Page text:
​​​Arnett Oldstone Sebring

          My name is Arnett Oldstone Sebring, and I should not be judged by the one worst thing I did in my life.

          I am Judge Cyrus Oldstone’s only daughter and born innately attuned to how people are judged and why. Inside courthouses, truths can be locked away, files sealed, gag orders issued.
          Early in my twenties, certain secrets were gaveled into obscurity until they did not exist. Pretense overtook reality. And all after I stood in judgment before my father for a youthful—he said rebellious—indiscretion. For punishment, I was banished to Cassel, Maryland, into the care of two older brothers.
          Time ticked forward from a new beginning. I’m a grandmother now, but in all ways, I remain a product of my upbringing. All hail the power and protection of black robes and judicial benches. My self-righteous daughter-in-law, though, having dug around in dark file rooms and leafed through dusty record books, wants to judge me for the one, or two, possibly three worst things I did in my life. I’ve grown exceedingly resentful of her in the last few days.


Lizbeth Sebring
         
My name is Lizbeth Sebring, and I should not be judged by the one worst thing I did in my life.
          My mother-in-law, Arnett Oldstone Sebring, would shout to the universe that the worst thing I did was use my son Chad against her in an unconscionable and unthinkable way. That event happened yesterday. I revel still in my daring, the pleasure made sweeter because it was a long time coming.
          In my heart, I know the worst thing I did, I did to myself. The act was perpetrated literally at my entrance into the Sebring family twenty years ago.
          Here’s what I’ve learned in that time: Nobody keeps secrets like the Sebrings keep secrets.
 

Callie MacCallum
          My name is Callie MacCallum. I should not be judged by the one worst thing I did in my life.
          Wives everywhere and the heavens above will no doubt hasten to judge me for my lifelong love affair with a married man. Well, maybe not the heavens as I’ve thought about it since. The heavens might possibly have intervened with some powerful twist of good fortune.
          I didn’t grow up with any peculiar ambition to become the hated other woman. No young girl does. To the casual observer, I was just another woman in love, so in love with Jack.
          Eighteen months passed since Jack’s death. I thought I was done with his wife. But here came Arnett Oldstone Sebring, red-faced and charging across my front lawn. She would rip open old wounds with her exploding, jealous rage.


Beebe Walker
          My name is Beebe Walker, and I should not be judged by the one worst thing I did in my life. 
          At 46, I committed a litany of crimes and unpardonable sins. I would say they were my cross to bear, but I recently gave up the church and so have resolved not to pepper my speech with biblical overtones.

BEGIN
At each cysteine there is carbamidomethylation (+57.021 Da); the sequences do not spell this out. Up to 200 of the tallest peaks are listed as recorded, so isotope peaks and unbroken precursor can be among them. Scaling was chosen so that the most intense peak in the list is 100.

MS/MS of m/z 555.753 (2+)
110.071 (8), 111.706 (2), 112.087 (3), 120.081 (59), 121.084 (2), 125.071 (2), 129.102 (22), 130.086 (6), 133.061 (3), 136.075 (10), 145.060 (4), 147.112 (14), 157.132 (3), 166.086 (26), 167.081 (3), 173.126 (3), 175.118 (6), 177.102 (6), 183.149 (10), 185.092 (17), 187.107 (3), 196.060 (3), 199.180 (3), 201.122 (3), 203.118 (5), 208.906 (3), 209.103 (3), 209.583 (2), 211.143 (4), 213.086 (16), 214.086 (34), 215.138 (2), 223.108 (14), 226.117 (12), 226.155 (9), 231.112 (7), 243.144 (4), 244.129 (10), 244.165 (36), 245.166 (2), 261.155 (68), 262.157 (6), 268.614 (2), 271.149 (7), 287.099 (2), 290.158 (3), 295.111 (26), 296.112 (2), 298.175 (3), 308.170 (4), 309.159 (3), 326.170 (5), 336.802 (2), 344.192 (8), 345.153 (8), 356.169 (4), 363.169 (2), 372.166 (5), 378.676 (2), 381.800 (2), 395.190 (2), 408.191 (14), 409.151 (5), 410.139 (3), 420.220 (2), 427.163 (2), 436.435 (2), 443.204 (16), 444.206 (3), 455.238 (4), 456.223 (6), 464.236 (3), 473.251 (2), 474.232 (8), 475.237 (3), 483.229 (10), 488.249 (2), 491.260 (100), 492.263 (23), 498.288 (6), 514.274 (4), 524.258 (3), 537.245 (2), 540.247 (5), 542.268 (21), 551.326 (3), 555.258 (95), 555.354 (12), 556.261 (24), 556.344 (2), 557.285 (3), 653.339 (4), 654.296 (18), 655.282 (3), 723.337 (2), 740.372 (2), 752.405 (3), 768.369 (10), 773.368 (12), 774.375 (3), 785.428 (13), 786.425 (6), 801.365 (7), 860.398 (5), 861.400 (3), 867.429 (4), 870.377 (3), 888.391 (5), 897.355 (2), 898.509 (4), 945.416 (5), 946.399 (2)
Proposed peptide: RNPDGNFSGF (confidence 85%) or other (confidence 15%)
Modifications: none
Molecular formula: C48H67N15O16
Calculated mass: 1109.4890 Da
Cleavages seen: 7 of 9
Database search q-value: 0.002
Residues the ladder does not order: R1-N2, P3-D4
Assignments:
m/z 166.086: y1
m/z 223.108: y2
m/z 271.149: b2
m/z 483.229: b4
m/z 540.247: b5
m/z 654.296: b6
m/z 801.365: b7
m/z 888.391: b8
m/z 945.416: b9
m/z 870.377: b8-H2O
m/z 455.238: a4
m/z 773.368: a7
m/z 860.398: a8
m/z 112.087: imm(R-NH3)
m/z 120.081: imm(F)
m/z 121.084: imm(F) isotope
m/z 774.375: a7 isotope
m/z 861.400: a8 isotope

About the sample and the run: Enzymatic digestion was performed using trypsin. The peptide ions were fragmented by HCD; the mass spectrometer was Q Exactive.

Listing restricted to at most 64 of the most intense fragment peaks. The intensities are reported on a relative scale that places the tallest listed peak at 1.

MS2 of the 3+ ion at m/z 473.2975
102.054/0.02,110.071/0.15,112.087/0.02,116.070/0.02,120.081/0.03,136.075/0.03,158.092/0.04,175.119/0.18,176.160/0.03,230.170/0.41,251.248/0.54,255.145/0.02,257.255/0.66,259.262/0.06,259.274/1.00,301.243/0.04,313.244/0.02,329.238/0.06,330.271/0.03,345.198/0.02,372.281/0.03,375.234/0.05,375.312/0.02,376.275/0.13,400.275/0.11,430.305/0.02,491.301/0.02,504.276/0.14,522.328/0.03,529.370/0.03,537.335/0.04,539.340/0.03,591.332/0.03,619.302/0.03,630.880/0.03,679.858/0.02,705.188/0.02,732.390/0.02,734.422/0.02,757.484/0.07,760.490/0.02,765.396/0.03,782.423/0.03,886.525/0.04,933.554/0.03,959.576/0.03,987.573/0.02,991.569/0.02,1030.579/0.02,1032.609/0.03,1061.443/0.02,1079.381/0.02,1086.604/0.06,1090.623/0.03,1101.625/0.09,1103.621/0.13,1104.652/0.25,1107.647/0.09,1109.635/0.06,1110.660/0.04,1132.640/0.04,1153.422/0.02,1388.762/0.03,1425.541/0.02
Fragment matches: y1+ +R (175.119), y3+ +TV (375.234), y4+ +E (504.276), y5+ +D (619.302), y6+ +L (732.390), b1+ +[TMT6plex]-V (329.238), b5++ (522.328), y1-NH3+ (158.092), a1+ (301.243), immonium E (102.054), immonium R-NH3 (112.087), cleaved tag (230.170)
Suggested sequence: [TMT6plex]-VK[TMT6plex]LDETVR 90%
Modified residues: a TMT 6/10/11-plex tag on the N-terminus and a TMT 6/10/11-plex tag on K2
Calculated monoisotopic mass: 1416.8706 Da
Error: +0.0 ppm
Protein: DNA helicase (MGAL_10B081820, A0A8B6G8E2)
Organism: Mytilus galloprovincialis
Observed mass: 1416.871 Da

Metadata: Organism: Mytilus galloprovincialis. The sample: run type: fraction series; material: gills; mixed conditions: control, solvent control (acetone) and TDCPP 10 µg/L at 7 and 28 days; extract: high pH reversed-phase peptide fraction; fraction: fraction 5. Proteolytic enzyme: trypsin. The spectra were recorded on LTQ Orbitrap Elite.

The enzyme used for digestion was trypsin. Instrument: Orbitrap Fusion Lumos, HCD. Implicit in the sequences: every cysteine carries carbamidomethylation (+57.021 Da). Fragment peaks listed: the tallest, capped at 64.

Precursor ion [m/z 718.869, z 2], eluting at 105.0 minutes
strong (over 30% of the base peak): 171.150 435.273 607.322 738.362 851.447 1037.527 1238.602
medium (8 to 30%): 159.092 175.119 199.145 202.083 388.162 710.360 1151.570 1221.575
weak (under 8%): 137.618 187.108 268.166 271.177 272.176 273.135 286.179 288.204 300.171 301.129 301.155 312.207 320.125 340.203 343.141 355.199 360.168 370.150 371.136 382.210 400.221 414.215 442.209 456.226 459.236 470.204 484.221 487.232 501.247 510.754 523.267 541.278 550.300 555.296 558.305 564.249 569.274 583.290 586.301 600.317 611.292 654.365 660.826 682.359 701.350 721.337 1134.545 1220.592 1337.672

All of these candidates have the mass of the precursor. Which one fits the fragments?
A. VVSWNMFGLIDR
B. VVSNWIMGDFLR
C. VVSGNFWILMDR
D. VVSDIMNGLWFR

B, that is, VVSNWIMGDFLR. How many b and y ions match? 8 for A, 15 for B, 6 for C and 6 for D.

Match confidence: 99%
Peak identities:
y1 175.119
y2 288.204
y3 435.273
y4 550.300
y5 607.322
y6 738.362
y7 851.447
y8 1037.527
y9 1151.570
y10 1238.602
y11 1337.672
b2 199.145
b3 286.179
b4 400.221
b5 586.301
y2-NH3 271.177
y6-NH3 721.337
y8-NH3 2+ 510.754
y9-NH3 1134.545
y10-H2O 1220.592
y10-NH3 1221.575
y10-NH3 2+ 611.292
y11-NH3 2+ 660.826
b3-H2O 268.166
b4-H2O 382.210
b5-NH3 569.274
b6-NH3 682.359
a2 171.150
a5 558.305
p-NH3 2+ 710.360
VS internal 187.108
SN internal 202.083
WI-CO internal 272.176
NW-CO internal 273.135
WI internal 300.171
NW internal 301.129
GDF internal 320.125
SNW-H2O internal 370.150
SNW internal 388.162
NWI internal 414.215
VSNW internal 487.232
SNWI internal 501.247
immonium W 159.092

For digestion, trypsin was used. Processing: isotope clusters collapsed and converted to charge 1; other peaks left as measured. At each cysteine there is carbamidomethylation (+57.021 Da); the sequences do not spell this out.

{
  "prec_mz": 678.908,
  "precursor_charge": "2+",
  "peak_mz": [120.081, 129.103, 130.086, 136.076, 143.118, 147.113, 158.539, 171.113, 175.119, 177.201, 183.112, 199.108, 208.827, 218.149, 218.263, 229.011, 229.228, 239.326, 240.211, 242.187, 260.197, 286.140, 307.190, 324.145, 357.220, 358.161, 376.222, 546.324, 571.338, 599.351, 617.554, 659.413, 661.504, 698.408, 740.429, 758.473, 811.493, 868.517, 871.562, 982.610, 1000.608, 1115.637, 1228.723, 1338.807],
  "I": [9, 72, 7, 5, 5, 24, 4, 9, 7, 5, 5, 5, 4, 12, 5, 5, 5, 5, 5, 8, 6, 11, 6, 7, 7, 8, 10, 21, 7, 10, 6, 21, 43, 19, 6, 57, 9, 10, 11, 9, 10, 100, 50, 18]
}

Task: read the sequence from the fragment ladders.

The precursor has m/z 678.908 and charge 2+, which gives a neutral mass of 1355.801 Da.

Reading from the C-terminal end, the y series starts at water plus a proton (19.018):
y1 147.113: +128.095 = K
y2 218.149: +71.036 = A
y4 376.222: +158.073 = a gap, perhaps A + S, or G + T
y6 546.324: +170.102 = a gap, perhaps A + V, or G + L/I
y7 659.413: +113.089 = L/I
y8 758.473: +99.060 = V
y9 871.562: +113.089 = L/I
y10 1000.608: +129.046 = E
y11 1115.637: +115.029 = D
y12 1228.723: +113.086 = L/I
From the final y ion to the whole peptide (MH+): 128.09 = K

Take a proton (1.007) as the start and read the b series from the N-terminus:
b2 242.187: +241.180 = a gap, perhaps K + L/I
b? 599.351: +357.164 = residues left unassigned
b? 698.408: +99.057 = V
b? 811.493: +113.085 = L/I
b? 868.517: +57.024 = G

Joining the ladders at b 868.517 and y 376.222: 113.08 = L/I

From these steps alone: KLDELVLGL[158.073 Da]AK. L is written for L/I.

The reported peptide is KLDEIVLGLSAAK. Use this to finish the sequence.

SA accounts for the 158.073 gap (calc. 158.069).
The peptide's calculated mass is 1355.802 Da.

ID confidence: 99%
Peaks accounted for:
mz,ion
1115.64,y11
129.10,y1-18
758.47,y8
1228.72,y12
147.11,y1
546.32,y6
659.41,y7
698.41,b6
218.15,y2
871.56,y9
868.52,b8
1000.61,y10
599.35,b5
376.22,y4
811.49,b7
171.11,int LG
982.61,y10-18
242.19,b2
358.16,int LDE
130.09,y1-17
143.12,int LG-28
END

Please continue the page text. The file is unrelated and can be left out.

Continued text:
That soul-searching decision—dumping the church, not the overtones—left me passionless, numb, and indifferent, which was exactly how the executive board members of Trydestone Lutheran Church described a downturn in my suitability as their pastor. The president of the board fired my ass. Oh, yes, the new Beebe has learned to swear.
          With me in the mix, Arnett Oldstone Sebring, Lizbeth Sebring, and Callie MacCallum make for an odd collection of women.
          While I’m in their company—away from civilization in Cassel, Maryland, and ensconced in a cabin in the West Virginia mountains—my mind keeps projecting the outcome of our week together in disquieting snippets, revealing dark passages of a road rolling away from me.


 Lucius Dameron
          My name is Lucius Dameron. I will not judge one of these women by the one worst thing she did in her life. No one knows better than I, acceptance is key. I am Baron, West Virginia’s self-proclaimed gay carpenter and meddler extraordinaire.
          My carpentry talents were hired several months back by the town fathers to give Baron’s old 1892 train depot a facelift. After restoration, it will look out at the world again as a visitors welcome center.
          The minute Arnett, Lizbeth, Callie, and Beebe walked into the train station’s lobby, I welcomed them, and my meddler extraordinaire persona skipped forward through the sawdust. I embraced them and their lives of absolute necessity, with glee in my heart, and the right tools in the box.
          With hammer and chisel, tapping and probing, I will open up the nearly fossilized secrets hiding inside my lovely, lovely assortment of women.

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